Friday, October 7, 2011

Sleeping the Arguments Away

In response to If Only It Were That Simple, Paula wrote:

Why worry about her sleeping so much? It's time when there is no arguing, no complaining and peace all around. My kids with neurological damage typically need much more sleep than my neurotypical children and even at age 10-12 sleep from 12 up to 14 hours a day, just as a toddler would! Realistically, that's where their brain function is and the sleep probably does them a world of good.

Paula has an extremely valid point, and has given us a new way of looking at things.  She's absolutely right.  If Danielle is asleep, it is absolutely impossible for her to argue, complain or fight with us.

So maybe we shouldn't see this as a problem at all, but as simply a peaceful form of respite.  Maybe it's really not all that bad.

Several people suggested that we might try switching Danielle's medication dosage to the evenings, so that she'll sleep at night, instead of being tired during the day.  We'd actually considered doing that, but it seems that right after she takes her medication, she becomes hyper and energetic, which I think would interfere with her sleep even more.  It seems that she's the most tired in the afternoon, after she comes home from school.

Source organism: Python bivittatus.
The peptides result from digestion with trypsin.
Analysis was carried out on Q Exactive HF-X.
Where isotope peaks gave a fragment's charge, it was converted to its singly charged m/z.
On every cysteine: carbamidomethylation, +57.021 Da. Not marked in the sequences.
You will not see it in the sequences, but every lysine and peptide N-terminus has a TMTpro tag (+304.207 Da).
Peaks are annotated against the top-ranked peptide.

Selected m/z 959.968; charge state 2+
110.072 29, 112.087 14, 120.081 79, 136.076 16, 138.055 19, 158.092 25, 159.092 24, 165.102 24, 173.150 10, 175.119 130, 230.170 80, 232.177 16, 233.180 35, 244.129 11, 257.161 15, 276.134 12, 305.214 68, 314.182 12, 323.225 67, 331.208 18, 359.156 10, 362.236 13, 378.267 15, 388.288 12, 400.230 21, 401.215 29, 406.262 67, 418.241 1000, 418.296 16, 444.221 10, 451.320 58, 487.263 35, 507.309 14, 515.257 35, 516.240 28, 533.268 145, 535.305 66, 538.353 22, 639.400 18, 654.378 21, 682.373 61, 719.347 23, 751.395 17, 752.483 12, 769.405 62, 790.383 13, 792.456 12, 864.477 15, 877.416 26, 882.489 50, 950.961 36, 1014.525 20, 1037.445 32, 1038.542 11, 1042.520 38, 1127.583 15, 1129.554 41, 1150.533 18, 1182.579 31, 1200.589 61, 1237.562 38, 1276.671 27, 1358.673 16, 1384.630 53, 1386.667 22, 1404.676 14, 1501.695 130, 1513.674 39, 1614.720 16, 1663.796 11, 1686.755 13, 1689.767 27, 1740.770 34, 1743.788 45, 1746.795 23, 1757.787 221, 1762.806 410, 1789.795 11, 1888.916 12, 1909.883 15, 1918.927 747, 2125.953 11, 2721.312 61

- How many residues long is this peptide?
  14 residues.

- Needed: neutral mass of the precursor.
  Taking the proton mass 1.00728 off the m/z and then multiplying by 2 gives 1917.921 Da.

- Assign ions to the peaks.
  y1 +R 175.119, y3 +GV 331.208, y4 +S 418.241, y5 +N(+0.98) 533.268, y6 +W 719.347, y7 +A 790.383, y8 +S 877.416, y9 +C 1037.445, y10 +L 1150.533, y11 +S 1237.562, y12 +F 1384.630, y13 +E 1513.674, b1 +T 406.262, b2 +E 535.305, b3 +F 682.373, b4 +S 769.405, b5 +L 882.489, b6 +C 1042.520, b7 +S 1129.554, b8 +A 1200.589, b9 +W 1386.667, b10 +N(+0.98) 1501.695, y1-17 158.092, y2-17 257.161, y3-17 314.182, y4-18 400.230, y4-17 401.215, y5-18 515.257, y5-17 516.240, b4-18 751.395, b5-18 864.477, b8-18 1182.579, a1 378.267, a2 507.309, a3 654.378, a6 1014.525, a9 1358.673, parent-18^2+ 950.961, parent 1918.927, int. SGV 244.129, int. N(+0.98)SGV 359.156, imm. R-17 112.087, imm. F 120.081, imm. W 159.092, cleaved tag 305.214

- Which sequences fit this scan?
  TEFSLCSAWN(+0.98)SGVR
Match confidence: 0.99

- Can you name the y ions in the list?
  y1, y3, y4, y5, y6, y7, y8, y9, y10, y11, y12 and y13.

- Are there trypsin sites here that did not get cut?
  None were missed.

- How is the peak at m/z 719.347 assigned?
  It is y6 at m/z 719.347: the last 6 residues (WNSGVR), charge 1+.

Perhaps we shouldn't see this as a problem, because a sleeping child is one who cannot argue.

Although a lot of comments have been focused on Danielle's sleepiness, what I really wanted to draw attention to was the fact that the pediatrician seems to have pat answers for almost every problem we've encountered with Danielle.  If only we would withhold her allowance, she'd stop hitting.  (We did, and she didn't.)  If only we would play board games as a family, she wouldn't sleep all of the time.

I guess our experience with the pediatrician isn't really unique, as so many of the so-called "helping professionals" have given us simple suggestions that, if only we would follow them, would solve all our child's ills.

It's just not that simple.

I wish it were.  If withholding Danielle's allowance had only worked, we would have saved ourselves the expense of sending her to boot camp, and our relationship would be much better.  We adults wouldn't feel bruised, battered and traumatized.  Perhaps we might have even gotten that happy ending that so many adoption professionals try to sell to prospective parents.

If it were a simple matter of doing x, so that a child would behave, do well in school, and end her violent behavior, I'm sure a lot of parents would willing to whatever x is.  Unfortunately, for many foster and adopted children, there is no magic x, y or z that will cure all that ails them.  Even a combination of approaches rarely solves every problem, and if a child has been damaged by prenatal drug or alcohol exposure, the odds are that they will one day end up in jail no matter what interventions they received.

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